I Am a Dark River 2024

Directed by Tessa Mitchell Māhutonga

Tess Mitchell seeks to fully understand her infamous grandfather, printmaker and publisher Bob Lowry. Using the unconventional medium of performance documentary, she uncovers the story of a troubled but truly revolutionary New Zealander.

Aug 17

ASB Waterfront Theatre

70 minutes Colour and B&W / DCP
documentary film exempt from NZ Classification labelling requirements



Orlando Stewart


Adam Luxton


Jason Pengelly


Ben Holmes


Bob Lowry, Tess Mitchell, Ben Holmes

Dubbed “the kumara god” by James K. Baxter, Bob Lowry was, somewhat famously, a lot of things. Printmaker, writer, activist, intellectual, publisher, socialist, raconteur – but to Tess Mitchell, he is the mysterious grandfather she grew up hearing so much about but never knew. He died before she was born, but she has felt an intense connection with him her entire life. Does the dark river that ran through him also run through her? Mitchell, herself as unconventional and creative as her grandfather, uses the medium of performance documentary to explore this question, and in doing so reveals the fascinating history of her family – her grandfather’s activism and notoriety, his mental health struggles, and the subversive, bohemian house parties her grandparents threw during a deeply repressive and restrictive time in New Zealand’s history.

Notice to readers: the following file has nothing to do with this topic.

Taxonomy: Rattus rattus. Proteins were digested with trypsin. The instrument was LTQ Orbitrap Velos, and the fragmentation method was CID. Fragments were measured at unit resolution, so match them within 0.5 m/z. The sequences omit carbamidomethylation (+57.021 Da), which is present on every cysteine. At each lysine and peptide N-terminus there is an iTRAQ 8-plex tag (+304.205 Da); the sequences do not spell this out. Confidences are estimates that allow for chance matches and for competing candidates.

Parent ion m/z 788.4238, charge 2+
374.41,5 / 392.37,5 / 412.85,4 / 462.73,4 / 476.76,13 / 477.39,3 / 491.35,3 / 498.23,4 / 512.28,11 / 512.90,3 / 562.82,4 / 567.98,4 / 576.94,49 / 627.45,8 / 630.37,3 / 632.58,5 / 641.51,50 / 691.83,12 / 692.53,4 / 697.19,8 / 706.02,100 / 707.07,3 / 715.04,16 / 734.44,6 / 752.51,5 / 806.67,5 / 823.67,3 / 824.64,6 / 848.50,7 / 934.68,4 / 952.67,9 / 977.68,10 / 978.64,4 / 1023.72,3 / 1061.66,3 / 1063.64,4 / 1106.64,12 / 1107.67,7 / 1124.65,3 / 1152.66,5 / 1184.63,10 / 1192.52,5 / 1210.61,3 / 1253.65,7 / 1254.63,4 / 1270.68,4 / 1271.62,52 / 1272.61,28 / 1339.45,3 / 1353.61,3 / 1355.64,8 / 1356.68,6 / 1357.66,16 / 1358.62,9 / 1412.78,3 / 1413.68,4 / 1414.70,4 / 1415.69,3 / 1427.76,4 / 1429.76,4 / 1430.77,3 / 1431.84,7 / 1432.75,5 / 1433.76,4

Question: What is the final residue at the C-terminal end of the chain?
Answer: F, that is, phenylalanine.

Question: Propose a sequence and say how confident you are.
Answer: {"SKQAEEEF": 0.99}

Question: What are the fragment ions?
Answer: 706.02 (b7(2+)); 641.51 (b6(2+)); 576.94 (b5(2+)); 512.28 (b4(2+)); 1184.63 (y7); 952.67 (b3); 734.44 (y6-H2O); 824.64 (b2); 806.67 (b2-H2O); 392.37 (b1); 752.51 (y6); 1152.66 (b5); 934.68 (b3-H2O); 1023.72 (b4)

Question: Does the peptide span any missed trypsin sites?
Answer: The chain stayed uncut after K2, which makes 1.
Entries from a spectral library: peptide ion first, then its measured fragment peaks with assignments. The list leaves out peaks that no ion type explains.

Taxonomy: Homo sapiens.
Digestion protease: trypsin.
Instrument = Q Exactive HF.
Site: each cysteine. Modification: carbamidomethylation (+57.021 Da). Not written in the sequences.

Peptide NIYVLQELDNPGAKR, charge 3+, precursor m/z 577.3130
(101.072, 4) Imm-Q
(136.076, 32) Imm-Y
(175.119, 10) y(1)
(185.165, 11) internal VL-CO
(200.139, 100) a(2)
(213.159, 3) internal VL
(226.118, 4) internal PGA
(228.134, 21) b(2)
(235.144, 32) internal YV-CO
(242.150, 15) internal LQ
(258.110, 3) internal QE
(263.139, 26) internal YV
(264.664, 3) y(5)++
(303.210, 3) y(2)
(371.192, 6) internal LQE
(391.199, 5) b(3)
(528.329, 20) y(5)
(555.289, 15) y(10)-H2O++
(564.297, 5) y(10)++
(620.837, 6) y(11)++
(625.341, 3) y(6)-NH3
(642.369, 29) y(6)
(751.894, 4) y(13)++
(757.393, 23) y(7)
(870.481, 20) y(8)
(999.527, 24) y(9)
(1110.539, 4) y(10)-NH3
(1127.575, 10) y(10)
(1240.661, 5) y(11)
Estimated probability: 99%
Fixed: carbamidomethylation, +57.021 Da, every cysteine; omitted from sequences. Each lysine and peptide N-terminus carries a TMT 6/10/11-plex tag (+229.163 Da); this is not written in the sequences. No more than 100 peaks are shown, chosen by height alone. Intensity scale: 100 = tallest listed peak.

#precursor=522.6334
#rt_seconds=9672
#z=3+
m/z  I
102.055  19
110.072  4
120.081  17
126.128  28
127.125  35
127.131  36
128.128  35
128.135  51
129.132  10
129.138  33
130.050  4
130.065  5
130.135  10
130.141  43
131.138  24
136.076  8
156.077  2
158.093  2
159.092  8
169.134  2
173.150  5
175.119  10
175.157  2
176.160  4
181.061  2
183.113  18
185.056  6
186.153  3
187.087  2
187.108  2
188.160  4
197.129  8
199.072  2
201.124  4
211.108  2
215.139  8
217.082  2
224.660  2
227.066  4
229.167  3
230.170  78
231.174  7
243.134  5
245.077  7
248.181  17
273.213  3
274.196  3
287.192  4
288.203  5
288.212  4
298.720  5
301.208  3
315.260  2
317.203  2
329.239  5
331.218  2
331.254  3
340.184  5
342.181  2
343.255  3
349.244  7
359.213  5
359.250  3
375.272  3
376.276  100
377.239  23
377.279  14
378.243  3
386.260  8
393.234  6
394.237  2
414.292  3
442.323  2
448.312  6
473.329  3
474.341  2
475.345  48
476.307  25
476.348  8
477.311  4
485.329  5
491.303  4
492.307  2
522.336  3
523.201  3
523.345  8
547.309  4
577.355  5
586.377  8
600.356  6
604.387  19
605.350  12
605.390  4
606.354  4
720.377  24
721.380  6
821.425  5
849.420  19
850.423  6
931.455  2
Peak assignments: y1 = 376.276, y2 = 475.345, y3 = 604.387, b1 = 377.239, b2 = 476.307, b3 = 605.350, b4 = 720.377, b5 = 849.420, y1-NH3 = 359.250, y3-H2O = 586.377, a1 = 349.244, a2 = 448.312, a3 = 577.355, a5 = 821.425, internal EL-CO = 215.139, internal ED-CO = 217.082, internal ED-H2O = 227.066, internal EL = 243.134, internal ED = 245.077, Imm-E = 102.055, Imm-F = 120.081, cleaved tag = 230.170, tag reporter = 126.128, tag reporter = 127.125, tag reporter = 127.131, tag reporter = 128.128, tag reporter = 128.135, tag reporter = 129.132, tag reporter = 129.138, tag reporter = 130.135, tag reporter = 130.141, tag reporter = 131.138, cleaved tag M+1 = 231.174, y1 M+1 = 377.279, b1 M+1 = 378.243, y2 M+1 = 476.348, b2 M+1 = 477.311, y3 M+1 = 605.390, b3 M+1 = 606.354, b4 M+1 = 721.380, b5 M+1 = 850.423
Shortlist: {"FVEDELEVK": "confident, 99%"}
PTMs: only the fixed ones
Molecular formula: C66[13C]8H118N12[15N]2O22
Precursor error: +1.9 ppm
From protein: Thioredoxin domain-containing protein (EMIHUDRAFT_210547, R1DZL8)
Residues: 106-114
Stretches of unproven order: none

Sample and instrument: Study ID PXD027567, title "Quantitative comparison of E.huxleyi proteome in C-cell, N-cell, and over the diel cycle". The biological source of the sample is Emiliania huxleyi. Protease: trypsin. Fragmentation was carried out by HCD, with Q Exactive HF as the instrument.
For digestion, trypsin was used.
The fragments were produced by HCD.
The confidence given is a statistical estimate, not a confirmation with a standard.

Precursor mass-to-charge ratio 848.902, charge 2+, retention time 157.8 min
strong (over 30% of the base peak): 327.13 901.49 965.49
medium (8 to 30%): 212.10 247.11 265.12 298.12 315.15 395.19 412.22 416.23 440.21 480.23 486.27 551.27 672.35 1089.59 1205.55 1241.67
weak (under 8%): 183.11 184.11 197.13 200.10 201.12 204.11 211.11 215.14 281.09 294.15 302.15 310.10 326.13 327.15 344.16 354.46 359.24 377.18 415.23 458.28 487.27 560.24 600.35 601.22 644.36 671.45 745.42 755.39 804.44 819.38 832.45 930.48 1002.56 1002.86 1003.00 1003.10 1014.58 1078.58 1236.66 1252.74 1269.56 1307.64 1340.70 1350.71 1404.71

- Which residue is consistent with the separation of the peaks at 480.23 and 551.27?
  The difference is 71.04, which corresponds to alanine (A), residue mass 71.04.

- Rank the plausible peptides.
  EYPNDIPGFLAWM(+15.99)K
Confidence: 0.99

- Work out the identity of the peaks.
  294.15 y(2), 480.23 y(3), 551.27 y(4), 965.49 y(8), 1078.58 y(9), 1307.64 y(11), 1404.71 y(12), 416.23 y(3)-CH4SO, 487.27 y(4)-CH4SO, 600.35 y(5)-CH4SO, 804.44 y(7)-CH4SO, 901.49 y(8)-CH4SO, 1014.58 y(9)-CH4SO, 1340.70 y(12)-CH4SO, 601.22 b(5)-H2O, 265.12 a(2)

Among the first to print or publish renowned New Zealand authors such as Allen Curnow and Frank Sargeson, Lowry was legendary in the world of publishing in the 1940s and ’50s. But in creating this documentary, his granddaughter craves something deeper. She brings Lowry’s spirit back to life through emotionally charged readings of Lowry’s writing and poetry about him by famous authors, music, movement, as well as interviews with her family and people who knew him personally. She uncovers a fascinating but deeply flawed figure; Lowry’s professional and social success was marred by depression and alcoholism, which ultimately led to his undoing. 

Much more than a personal tribute to a family member, I Am a Dark River provides a fascinating insight into the all but lost art of printmaking, and paints a picture of a long-lost Aotearoa during a difficult and turbulent time forgotten by so many, but that still echoes in our present day. — Louise Adams